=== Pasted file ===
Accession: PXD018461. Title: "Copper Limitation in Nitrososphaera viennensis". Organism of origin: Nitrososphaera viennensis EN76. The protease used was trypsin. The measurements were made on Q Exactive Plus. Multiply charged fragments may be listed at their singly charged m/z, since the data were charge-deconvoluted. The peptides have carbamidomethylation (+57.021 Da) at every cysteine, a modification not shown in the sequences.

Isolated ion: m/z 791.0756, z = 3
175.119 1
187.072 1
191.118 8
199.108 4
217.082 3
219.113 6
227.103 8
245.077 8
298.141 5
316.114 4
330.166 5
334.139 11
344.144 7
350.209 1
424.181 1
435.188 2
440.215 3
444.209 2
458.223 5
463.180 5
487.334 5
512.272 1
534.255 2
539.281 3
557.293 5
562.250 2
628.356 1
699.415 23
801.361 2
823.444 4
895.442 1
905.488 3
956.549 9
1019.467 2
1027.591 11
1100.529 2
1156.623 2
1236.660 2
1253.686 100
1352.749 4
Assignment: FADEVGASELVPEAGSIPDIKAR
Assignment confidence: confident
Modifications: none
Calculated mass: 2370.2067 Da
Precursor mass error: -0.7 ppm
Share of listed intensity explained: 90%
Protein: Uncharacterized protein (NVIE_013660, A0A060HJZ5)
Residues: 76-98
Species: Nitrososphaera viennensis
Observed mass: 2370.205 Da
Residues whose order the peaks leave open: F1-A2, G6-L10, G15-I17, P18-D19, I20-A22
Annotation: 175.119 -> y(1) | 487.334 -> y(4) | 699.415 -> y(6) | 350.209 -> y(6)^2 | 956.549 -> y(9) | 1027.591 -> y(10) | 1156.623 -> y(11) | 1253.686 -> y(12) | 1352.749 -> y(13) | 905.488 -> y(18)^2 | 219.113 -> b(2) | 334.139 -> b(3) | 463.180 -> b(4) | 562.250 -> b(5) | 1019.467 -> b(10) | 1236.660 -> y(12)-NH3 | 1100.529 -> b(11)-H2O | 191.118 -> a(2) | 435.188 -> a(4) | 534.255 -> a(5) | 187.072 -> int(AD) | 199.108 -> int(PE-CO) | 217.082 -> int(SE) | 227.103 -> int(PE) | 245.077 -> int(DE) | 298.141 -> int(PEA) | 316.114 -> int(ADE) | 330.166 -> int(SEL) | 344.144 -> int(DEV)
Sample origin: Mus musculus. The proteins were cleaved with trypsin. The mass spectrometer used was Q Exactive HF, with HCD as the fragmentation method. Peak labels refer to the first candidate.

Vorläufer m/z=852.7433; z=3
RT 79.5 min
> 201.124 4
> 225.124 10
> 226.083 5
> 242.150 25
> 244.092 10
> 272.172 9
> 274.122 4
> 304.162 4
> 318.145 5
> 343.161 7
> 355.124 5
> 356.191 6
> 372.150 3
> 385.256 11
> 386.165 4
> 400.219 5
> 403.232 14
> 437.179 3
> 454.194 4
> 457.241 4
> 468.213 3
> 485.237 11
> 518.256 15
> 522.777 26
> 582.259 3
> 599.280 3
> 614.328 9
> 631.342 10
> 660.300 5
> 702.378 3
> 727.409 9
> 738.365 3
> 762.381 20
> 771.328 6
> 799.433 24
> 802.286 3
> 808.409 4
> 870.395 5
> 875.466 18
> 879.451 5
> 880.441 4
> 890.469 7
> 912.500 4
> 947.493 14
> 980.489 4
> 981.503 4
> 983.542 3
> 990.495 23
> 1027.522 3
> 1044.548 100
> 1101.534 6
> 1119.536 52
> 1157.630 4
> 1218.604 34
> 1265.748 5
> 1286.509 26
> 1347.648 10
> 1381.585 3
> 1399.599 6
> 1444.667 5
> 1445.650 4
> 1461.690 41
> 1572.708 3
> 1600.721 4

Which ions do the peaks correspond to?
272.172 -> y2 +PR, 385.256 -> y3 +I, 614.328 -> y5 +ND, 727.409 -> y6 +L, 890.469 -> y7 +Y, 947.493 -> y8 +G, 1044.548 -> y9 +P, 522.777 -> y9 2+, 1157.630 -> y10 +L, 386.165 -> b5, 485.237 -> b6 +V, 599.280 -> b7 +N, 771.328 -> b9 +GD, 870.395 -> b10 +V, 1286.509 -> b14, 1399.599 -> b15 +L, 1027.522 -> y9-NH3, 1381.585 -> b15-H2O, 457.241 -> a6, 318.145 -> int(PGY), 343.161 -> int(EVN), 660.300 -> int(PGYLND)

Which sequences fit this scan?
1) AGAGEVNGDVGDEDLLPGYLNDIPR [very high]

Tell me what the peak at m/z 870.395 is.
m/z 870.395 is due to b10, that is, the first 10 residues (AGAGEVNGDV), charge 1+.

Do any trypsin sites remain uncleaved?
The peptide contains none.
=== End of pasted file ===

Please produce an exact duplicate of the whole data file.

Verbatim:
Accession: PXD018461. Title: "Copper Limitation in Nitrososphaera viennensis". Organism of origin: Nitrososphaera viennensis EN76. The protease used was trypsin. The measurements were made on Q Exactive Plus. Multiply charged fragments may be listed at their singly charged m/z, since the data were charge-deconvoluted. The peptides have carbamidomethylation (+57.021 Da) at every cysteine, a modification not shown in the sequences.

Isolated ion: m/z 791.0756, z = 3
175.119 1
187.072 1
191.118 8
199.108 4
217.082 3
219.113 6
227.103 8
245.077 8
298.141 5
316.114 4
330.166 5
334.139 11
344.144 7
350.209 1
424.181 1
435.188 2
440.215 3
444.209 2
458.223 5
463.180 5
487.334 5
512.272 1
534.255 2
539.281 3
557.293 5
562.250 2
628.356 1
699.415 23
801.361 2
823.444 4
895.442 1
905.488 3
956.549 9
1019.467 2
1027.591 11
1100.529 2
1156.623 2
1236.660 2
1253.686 100
1352.749 4
Assignment: FADEVGASELVPEAGSIPDIKAR
Assignment confidence: confident
Modifications: none
Calculated mass: 2370.2067 Da
Precursor mass error: -0.7 ppm
Share of listed intensity explained: 90%
Protein: Uncharacterized protein (NVIE_013660, A0A060HJZ5)
Residues: 76-98
Species: Nitrososphaera viennensis
Observed mass: 2370.205 Da
Residues whose order the peaks leave open: F1-A2, G6-L10, G15-I17, P18-D19, I20-A22
Annotation: 175.119 -> y(1) | 487.334 -> y(4) | 699.415 -> y(6) | 350.209 -> y(6)^2 | 956.549 -> y(9) | 1027.591 -> y(10) | 1156.623 -> y(11) | 1253.686 -> y(12) | 1352.749 -> y(13) | 905.488 -> y(18)^2 | 219.113 -> b(2) | 334.139 -> b(3) | 463.180 -> b(4) | 562.250 -> b(5) | 1019.467 -> b(10) | 1236.660 -> y(12)-NH3 | 1100.529 -> b(11)-H2O | 191.118 -> a(2) | 435.188 -> a(4) | 534.255 -> a(5) | 187.072 -> int(AD) | 199.108 -> int(PE-CO) | 217.082 -> int(SE) | 227.103 -> int(PE) | 245.077 -> int(DE) | 298.141 -> int(PEA) | 316.114 -> int(ADE) | 330.166 -> int(SEL) | 344.144 -> int(DEV)
Sample origin: Mus musculus. The proteins were cleaved with trypsin. The mass spectrometer used was Q Exactive HF, with HCD as the fragmentation method. Peak labels refer to the first candidate.

Vorläufer m/z=852.7433; z=3
RT 79.5 min
> 201.124 4
> 225.124 10
> 226.083 5
> 242.150 25
> 244.092 10
> 272.172 9
> 274.122 4
> 304.162 4
> 318.145 5
> 343.161 7
> 355.124 5
> 356.191 6
> 372.150 3
> 385.256 11
> 386.165 4
> 400.219 5
> 403.232 14
> 437.179 3
> 454.194 4
> 457.241 4
> 468.213 3
> 485.237 11
> 518.256 15
> 522.777 26
> 582.259 3
> 599.280 3
> 614.328 9
> 631.342 10
> 660.300 5
> 702.378 3
> 727.409 9
> 738.365 3
> 762.381 20
> 771.328 6
> 799.433 24
> 802.286 3
> 808.409 4
> 870.395 5
> 875.466 18
> 879.451 5
> 880.441 4
> 890.469 7
> 912.500 4
> 947.493 14
> 980.489 4
> 981.503 4
> 983.542 3
> 990.495 23
> 1027.522 3
> 1044.548 100
> 1101.534 6
> 1119.536 52
> 1157.630 4
> 1218.604 34
> 1265.748 5
> 1286.509 26
> 1347.648 10
> 1381.585 3
> 1399.599 6
> 1444.667 5
> 1445.650 4
> 1461.690 41
> 1572.708 3
> 1600.721 4

Which ions do the peaks correspond to?
272.172 -> y2 +PR, 385.256 -> y3 +I, 614.328 -> y5 +ND, 727.409 -> y6 +L, 890.469 -> y7 +Y, 947.493 -> y8 +G, 1044.548 -> y9 +P, 522.777 -> y9 2+, 1157.630 -> y10 +L, 386.165 -> b5, 485.237 -> b6 +V, 599.280 -> b7 +N, 771.328 -> b9 +GD, 870.395 -> b10 +V, 1286.509 -> b14, 1399.599 -> b15 +L, 1027.522 -> y9-NH3, 1381.585 -> b15-H2O, 457.241 -> a6, 318.145 -> int(PGY), 343.161 -> int(EVN), 660.300 -> int(PGYLND)

Which sequences fit this scan?
1) AGAGEVNGDVGDEDLLPGYLNDIPR [very high]

Tell me what the peak at m/z 870.395 is.
m/z 870.395 is due to b10, that is, the first 10 residues (AGAGEVNGDV), charge 1+.

Do any trypsin sites remain uncleaved?
The peptide contains none.